A balloon, a pot of glitter and a single-celled amoeba

“Mummy, you know the world started with a bang?”

Oh my lord. I am not prepared, equipped or in any way intelligent enough to deal with whatever is coming next. it is not uncommon to hear people moaning about the stuff they learned at school, and how irrelevant it is to the rest of their lives, and I have often pondered just how useful my knowledge (however scant) of how oxbow lakes form, of how your lungs work and of the process of photosynthesis, really is. Very useful, it turns out, in the face of a five year old’s rapid fire questioning. I really should have paid better attention, because as it turns out, those three things are about the only three things I can recall from fourteen years in state education.

“So, how did humans get on the Earth?”

Surely this isn’t part of the Early Years curriculum? ‘Today children, we will be learning the new grapheme ‘ck’ and after lunch we will be looking at how the universe began using a balloon, a pot of glitter and a single-celled amoeba.’

And where the hell does he get this stuff from? I get the fact that he is now into Star Wars because that it what all the other boys in his class are into, and I get that he thought the book we read was “epic” because that’s what is deemed to be ¬†high praise indeed in the playground… but how humans got on the Earth? Surely that can’t be playground chat for five year olds? ‘Hey, wanna know how humans got on the Earth?’ ‘Was it Ninja aliens that helicoptered them in armed with great big laser guns to fight off the evil Earth Monsters?’ ‘Nah. Heard of the Big Bang?’

This is a boy who doesn’t yet know his home phone number, who struggles with the concept of coat hooks being a more useful receptacle for his coat than the floor and finds shouting ‘poo’ at the top of his voice hilarious, so I am not really convinced that his brain is ready to deal with the fundaments of existence just yet. Mind you, neither is mine, come to think of it.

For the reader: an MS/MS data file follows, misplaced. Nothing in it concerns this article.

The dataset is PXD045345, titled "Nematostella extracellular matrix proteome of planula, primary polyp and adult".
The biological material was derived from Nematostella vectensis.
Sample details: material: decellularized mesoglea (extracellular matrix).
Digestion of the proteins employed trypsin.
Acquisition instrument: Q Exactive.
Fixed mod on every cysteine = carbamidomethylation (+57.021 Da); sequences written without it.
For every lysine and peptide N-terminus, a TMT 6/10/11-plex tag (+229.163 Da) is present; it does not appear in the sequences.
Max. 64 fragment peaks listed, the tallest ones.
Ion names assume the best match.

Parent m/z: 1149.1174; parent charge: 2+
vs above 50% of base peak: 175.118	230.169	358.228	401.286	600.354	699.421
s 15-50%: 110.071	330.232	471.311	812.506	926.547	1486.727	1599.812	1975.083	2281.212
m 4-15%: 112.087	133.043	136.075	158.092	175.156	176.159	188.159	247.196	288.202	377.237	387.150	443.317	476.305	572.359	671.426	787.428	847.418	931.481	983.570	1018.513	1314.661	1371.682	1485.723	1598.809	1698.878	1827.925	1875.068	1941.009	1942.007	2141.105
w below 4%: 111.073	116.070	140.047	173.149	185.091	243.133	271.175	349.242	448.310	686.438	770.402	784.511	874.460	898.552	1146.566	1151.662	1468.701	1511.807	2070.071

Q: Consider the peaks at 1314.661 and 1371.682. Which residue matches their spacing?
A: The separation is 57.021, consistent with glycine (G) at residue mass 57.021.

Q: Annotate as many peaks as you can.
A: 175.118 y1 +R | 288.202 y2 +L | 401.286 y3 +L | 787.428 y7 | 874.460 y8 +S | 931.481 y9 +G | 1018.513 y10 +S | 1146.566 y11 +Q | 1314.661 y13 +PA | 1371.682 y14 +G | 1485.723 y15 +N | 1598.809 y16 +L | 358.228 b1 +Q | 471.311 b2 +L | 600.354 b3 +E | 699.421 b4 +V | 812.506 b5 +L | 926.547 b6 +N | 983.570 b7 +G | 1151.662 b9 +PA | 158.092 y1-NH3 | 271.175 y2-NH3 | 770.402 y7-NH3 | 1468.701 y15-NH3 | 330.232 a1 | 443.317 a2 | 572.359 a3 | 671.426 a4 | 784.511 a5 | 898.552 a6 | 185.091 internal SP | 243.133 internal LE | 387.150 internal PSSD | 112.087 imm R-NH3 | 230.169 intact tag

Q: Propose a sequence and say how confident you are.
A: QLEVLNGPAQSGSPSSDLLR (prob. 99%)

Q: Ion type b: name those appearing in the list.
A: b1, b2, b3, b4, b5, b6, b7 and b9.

“Well…” I begin, wondering just how I can make the last two billion* years of evolution a) understandable and b) really bloody quick.

“Life began with really simple creatures,” I say. “In the water.”

“Creatures that were really just a blob…” This is going so well.

“And then…” Okay, I am stuck. I wonder if there is an Usbourne ‘Guide to Evolution: Lift the Flaps and See Your Blobby Ancestors!’ I can buy instead? With any luck, it will be scratch and sniff and maybe cover sexual reproduction as well, and E will never have to ask me anything ever again.

E looks at me expectantly.

“And then over time… these creatures… developed… legs.” Oh, well done me. A startlingly brilliant summing up of the mechanics of evolution, I think you’ll find. Okay, I may have skipped a few stages, a bit like those iPhone ads that show someone using an app that loads immediately and works really well, whilst tiny writing at the bottom of the screen whispers: Some stages have been shortened’. Yeah, like the twenty seven prior to the one that actually does what you need it to do. But in evolutionary terms, surely, legs are the important bit, right? I mean, arms are useful, but without legs, where would we be? Well, right where someone left us, for a start.

“So that meant they could walk on land.” I look at E. In his head right now if probably an image of a wobbling splodge of jelly on a pair of legs, striding out of the water. Close enough.

There is a pause. I have learned from bitter experience not to offer any further information. I call it information. It is more like conjecture, shabbily dressed up as fact, muddying the water with its ill-fitting size nines.

For a while longer, E says nothing. So, it looks like that’s evolution done and dusted.

“Mummy?”

Uh-oh.

“Was Harry Potter there?”

 

 

 

“Probably.”

evolution_made_simple

 

*Some facts may have been harmed in the making of this blog.


4 responses to “A balloon, a pot of glitter and a single-celled amoeba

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